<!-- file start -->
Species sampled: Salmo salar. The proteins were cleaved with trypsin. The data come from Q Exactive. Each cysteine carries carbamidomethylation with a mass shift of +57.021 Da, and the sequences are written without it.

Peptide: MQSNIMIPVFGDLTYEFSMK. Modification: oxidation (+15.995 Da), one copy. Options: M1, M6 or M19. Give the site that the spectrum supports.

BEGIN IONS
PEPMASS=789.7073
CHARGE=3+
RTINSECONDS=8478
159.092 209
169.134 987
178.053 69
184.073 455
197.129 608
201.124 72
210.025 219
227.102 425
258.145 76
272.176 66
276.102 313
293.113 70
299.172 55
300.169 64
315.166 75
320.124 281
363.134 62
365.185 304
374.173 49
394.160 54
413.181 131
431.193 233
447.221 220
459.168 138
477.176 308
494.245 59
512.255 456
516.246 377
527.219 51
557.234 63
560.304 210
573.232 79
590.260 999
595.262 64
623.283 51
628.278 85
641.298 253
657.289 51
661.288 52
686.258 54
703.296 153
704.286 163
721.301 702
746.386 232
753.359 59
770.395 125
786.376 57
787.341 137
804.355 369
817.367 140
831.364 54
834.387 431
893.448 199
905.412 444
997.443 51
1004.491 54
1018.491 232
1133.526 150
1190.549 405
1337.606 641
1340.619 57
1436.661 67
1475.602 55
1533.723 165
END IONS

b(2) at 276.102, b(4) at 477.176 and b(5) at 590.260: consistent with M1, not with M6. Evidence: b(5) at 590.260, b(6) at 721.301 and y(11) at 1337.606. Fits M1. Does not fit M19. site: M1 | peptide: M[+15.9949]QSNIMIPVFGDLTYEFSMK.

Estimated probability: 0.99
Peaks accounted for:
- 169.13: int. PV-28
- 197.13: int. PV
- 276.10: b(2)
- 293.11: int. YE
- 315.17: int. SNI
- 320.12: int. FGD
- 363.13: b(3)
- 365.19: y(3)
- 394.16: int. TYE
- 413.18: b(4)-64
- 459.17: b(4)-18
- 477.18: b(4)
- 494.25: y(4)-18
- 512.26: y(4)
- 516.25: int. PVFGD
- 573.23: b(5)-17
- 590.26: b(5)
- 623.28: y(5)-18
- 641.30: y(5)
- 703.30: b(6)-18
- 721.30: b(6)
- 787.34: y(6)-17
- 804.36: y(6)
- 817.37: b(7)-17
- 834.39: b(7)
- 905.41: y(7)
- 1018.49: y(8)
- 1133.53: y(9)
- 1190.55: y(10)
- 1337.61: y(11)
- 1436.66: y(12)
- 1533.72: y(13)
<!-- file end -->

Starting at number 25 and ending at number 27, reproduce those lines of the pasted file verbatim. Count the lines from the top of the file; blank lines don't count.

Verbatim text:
374.173 49
394.160 54
413.181 131